Once you have your plan together, it’s important not just to file it away and forget about it. “Planning for a pandemic is very much a work in progress, but it is often hard to keep up the interest in reviewing and updating plans, especially when H5N1 activity drops out of the news,” explains Covely. Tabletop exercises are one way to test the effectiveness of a plan and a good way to maintain interest. Covely specializes in facilitating these tabletops and finds that they can significantly increase staff’s buy-in as well as providing useful discussion points.

“Used before the planning begins, tabletops provide a way of educating employees and getting them interested in developing continuity of operations plans,” he says. “They are excellent for post planning too, in order to test the plans. I am always amazed at the creative analysis and insight that comes from a tabletop.”

The ongoing and fluid nature of pandemic planning is very much evident in some of the complex and thorny issues that have no definitive answer. These may need to be revisited and rethought as scientific discoveries are made, as you approach a pandemic, and if your college’s resources change. One such issue is the availability of expensive antivirals. The federal government has announced that it is stockpiling them and coming up with a strategy for distribution, which might seem to take some of the financial pressure off student health services. Barkin however has a caveat. “I’m concerned that stockpiles would not be distributed in enough of a timely fashion to make an impact on the community. Katrina is a situation that has to come to mind.”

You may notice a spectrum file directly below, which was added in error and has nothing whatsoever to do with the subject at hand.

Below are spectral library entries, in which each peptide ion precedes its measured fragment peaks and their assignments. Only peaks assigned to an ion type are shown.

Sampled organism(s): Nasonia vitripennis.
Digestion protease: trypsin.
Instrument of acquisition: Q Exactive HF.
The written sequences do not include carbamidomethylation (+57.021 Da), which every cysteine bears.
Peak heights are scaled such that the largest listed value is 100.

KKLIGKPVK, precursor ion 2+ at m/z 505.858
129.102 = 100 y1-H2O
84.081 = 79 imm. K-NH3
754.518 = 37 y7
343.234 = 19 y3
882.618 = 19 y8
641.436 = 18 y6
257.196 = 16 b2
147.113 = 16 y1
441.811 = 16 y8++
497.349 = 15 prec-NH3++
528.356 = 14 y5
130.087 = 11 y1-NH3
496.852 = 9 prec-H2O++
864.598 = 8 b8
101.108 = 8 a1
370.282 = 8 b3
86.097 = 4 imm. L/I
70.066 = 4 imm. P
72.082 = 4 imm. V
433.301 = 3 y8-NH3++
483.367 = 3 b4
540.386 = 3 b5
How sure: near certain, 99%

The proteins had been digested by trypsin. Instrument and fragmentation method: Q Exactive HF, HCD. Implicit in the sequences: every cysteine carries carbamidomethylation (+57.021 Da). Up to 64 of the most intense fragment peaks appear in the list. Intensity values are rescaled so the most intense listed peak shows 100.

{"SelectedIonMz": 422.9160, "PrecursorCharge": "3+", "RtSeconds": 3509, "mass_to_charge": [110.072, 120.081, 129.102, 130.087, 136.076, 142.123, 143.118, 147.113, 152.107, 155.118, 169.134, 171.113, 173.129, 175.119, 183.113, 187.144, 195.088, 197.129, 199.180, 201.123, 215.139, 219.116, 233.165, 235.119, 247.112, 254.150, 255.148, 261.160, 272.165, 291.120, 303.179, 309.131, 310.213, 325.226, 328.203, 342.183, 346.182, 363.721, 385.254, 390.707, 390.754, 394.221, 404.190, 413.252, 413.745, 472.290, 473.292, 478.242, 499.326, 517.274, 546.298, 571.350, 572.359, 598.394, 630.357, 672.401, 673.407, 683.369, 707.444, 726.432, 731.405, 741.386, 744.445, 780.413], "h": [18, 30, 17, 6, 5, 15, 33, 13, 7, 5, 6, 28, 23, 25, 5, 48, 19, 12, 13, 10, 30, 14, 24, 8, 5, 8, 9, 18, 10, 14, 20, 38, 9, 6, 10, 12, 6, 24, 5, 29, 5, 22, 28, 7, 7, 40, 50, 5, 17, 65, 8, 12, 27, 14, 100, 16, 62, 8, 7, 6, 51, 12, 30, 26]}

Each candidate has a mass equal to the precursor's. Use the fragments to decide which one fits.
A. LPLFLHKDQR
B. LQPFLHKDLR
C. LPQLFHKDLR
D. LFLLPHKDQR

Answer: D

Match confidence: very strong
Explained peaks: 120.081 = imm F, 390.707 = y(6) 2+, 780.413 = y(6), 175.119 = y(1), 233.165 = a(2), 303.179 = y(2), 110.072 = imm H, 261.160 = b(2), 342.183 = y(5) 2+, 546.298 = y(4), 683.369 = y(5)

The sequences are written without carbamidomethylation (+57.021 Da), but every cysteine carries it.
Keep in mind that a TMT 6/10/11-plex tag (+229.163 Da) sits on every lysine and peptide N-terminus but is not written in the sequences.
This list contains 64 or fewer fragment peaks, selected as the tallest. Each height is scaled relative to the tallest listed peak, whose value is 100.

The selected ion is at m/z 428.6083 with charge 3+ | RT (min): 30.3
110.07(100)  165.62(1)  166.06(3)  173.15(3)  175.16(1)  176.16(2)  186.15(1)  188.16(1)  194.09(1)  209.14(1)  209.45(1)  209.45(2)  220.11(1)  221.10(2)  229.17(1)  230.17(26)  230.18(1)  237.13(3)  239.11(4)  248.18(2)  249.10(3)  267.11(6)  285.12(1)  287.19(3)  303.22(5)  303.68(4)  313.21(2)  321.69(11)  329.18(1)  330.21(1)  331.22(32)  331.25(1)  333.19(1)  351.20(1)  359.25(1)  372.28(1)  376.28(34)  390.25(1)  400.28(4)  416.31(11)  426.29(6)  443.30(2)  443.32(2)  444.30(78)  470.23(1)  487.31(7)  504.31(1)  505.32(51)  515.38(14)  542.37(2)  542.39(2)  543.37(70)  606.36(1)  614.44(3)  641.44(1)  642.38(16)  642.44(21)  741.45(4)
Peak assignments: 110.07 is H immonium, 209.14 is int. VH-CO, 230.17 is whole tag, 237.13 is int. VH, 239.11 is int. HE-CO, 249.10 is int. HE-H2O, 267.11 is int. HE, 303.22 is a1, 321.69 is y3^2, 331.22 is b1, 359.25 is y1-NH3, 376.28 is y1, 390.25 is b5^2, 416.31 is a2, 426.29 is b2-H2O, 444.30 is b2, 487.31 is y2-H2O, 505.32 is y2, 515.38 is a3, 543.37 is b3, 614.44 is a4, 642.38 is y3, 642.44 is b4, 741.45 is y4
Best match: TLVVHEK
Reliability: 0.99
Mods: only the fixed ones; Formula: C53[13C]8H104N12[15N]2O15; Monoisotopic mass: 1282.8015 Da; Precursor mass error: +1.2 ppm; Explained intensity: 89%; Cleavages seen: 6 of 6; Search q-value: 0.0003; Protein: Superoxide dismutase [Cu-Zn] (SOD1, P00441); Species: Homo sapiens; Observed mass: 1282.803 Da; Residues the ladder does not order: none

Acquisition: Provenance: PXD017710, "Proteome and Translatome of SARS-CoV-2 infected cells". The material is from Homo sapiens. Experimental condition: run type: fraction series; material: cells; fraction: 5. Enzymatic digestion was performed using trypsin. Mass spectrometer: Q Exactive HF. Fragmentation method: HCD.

Even if you did manage to persuade campus decision-makers to invest budget in stockpiling antivirals, a potentially challenging feat, there’s a chance that they would be ineffective by the time a pandemic occurs, as overuse can cause the emergence of a resistant strain. Barkin explains that infectious disease experts are talking about using a treatment cocktail – Tamiflu plus one or two other agents – to protect against the emergence of resistant strains, but this would be prohibitively expensive for the average college health center.